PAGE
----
And when he published a second book, A Spaniard in the Works, the world opened up for me.
One of John’s poems in his second book particularly inspired me. “The Fat Budgie” rocked my preteen world.
And I thought, Wow, if John Lennon can write like this, surely I can too.
I was naïve back then, if not charming. I knew nothing of the world or writing. I have no idea why I thought I could write as well as John, but in my innocence I indeed wrote a poem modeled after “The Fat Budgie.” I titled it “My Purple Bumblebee.” It was the first creative writing I’d ever done, and it wasn’t even a school assignment.
Here’s John’s poem…
The Fat Budgie
by John Lennon
I have a little budgie
He is my very pal
I take him walks in Britain
I hope I always shall.
I call my budgie Jeffrey
My grandads name’s the same
I call him after grandad
Who had a feathered brain.
Some people don’t like budgies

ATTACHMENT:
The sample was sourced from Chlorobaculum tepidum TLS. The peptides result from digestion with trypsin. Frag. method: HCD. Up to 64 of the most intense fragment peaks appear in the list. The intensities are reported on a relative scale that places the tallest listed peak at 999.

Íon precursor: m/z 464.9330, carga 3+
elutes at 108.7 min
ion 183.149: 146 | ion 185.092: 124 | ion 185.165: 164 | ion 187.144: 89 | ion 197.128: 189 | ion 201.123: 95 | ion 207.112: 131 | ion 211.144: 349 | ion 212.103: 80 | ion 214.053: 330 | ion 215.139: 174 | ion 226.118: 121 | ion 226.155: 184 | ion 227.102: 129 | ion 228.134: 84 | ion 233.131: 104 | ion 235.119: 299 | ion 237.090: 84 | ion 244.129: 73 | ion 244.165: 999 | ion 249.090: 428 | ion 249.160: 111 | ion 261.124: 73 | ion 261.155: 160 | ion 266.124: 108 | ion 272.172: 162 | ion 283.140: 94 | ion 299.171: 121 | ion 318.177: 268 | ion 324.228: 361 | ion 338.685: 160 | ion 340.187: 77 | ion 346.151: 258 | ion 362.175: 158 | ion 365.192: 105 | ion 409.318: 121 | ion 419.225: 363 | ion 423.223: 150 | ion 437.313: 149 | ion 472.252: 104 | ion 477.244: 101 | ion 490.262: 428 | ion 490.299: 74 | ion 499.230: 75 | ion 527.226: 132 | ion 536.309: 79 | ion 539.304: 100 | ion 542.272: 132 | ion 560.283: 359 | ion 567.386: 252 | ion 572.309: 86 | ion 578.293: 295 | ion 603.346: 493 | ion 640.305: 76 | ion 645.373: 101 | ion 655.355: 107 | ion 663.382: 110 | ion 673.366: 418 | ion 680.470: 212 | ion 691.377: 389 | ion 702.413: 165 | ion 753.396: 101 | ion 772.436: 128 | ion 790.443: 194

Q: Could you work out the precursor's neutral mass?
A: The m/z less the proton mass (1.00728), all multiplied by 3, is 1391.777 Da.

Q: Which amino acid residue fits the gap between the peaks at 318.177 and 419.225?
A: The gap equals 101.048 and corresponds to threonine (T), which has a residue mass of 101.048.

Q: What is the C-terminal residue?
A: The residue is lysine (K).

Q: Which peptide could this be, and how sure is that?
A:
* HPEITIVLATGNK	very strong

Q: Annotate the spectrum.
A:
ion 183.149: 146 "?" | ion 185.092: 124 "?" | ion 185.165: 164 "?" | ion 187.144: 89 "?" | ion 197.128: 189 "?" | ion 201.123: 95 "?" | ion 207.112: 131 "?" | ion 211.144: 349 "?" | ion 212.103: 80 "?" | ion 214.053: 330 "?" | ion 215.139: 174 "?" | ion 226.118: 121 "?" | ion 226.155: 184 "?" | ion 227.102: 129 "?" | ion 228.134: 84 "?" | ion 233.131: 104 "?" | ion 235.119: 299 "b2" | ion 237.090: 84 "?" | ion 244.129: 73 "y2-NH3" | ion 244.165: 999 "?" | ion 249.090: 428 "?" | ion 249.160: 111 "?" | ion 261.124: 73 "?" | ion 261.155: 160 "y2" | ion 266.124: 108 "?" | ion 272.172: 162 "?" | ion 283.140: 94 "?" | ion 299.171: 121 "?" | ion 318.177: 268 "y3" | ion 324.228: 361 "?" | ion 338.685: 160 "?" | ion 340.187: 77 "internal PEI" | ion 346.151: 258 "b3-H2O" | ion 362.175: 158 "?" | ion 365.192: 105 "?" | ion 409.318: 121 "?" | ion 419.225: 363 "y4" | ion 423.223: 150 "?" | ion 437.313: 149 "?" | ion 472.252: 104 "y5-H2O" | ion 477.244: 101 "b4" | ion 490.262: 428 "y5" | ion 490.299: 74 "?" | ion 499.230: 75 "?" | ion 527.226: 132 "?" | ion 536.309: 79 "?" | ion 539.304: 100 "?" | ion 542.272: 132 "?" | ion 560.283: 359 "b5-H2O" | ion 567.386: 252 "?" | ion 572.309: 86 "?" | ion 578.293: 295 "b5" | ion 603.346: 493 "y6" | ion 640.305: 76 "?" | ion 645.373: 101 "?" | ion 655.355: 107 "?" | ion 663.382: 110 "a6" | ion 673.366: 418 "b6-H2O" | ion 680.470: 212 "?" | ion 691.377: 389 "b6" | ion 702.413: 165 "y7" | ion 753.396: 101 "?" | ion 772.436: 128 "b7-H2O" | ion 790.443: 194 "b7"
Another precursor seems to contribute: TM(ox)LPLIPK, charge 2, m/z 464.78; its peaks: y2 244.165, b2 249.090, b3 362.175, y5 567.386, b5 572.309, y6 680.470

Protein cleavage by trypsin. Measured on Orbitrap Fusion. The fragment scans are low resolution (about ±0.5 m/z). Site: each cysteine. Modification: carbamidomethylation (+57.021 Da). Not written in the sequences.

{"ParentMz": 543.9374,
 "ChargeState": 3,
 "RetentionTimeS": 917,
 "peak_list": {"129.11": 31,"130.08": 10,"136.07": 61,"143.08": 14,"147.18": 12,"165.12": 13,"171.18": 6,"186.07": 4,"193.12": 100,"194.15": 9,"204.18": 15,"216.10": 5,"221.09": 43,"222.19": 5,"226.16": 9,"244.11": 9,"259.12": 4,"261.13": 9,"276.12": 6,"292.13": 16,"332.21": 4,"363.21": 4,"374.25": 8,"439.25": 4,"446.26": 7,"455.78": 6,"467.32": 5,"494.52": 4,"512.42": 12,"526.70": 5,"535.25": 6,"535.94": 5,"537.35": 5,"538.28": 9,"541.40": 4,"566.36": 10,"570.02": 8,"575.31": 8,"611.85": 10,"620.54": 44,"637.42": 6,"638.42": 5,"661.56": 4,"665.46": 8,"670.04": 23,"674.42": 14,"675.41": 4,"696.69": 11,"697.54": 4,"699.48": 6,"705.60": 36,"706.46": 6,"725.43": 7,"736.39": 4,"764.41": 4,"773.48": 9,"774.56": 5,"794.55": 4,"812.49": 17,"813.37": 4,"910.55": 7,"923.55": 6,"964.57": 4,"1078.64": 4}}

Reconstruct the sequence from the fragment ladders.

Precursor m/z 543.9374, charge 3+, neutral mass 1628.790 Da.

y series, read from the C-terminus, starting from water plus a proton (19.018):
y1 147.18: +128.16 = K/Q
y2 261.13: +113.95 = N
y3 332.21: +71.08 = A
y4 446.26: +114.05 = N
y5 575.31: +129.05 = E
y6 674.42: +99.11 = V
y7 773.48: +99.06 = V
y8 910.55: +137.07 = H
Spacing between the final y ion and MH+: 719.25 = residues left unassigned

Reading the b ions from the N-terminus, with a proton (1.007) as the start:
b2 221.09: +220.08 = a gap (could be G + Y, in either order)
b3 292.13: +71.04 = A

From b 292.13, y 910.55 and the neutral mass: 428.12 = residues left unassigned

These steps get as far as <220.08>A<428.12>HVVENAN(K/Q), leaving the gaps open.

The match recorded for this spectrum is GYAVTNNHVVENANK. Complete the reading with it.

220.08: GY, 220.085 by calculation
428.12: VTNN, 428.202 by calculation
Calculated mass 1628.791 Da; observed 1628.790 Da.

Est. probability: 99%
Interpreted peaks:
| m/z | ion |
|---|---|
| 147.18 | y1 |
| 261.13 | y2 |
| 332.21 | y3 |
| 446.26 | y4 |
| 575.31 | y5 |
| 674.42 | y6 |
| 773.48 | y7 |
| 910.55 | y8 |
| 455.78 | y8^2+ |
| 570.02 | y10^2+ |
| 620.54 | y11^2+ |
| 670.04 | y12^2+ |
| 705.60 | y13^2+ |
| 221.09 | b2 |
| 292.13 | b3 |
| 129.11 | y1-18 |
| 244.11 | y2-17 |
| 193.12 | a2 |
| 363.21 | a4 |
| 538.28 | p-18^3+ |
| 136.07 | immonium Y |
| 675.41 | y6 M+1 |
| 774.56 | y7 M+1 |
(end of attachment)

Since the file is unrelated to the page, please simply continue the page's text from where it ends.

The little yellow brats
They eat them up for breakfast
Or give them to their cats.
My uncle ate a budgie
It was so fat and fair.
I cried and called him Ronnie
He didn’t seem to care.
Although his name was Arthur
It didn’t mean a thing.
He went into a pet shop
And ate up everything.
The doctors looked inside him,
To see what they could do,
But he had been too greedy
And died just like a zoo.
My Jeffrey chirps and twitters
When I walk into the room,
I make him scrambled egg on toast
And feed him with a spoon.
He sings like other budgies
But only when in trim
But most of all on Sunday
Thats when i plug him in.
He flies about the room sometimes
And sits upon my bed
And if he’s really happy
He does it on my head.
He’s on a diet now you know
From eating far too much
They say if he gets fatter
He’ll have to wear a crutch.
It would be funny wouldn’t it
A budgie on a stick
Imagine all the people
Laughing til they’re sick.
So that’s my budgie Jeffrey
Fat and yellow too
I love him more than daddie
And I’m only thirty-two.
And my gallant attempt at imitating John…
My Purple Bumblebee
by 12-year-old Wren Wright
I have a purple bumblebee
It buzzes round and round.
It buzzes round every tree
and buzzes round the ground.